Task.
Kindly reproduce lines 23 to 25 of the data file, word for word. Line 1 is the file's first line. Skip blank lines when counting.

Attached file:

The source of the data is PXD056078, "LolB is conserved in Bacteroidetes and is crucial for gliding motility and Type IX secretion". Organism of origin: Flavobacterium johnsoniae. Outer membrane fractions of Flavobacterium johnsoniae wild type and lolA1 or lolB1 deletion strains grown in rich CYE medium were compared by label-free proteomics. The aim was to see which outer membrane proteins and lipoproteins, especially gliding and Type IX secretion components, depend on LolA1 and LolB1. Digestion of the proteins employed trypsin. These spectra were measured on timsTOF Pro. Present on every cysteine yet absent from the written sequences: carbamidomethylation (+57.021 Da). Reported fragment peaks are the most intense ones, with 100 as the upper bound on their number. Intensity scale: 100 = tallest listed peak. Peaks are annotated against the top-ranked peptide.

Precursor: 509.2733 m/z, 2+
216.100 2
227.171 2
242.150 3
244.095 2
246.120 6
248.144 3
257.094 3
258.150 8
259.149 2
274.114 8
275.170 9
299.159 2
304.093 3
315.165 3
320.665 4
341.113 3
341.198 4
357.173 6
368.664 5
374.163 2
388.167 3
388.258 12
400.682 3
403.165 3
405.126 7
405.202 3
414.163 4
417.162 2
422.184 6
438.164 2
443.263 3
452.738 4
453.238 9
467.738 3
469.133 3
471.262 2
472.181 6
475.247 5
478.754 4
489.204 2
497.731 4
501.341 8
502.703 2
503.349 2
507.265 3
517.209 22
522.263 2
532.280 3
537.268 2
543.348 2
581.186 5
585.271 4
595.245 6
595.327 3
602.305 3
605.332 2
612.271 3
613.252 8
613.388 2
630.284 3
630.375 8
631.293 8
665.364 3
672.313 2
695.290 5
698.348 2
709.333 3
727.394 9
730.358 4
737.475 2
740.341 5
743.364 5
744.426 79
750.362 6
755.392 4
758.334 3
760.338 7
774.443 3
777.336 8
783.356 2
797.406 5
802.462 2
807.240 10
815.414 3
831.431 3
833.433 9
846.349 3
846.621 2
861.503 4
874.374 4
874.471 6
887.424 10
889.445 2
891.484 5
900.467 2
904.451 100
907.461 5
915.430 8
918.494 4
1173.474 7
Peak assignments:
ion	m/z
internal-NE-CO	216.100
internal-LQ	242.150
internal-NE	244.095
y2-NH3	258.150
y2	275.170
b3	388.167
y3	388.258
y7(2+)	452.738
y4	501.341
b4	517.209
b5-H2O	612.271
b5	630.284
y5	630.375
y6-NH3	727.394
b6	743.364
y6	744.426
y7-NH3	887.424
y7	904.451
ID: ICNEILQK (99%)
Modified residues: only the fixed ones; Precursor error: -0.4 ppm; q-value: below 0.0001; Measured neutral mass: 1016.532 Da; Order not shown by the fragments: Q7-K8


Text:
388.167 3
388.258 12
400.682 3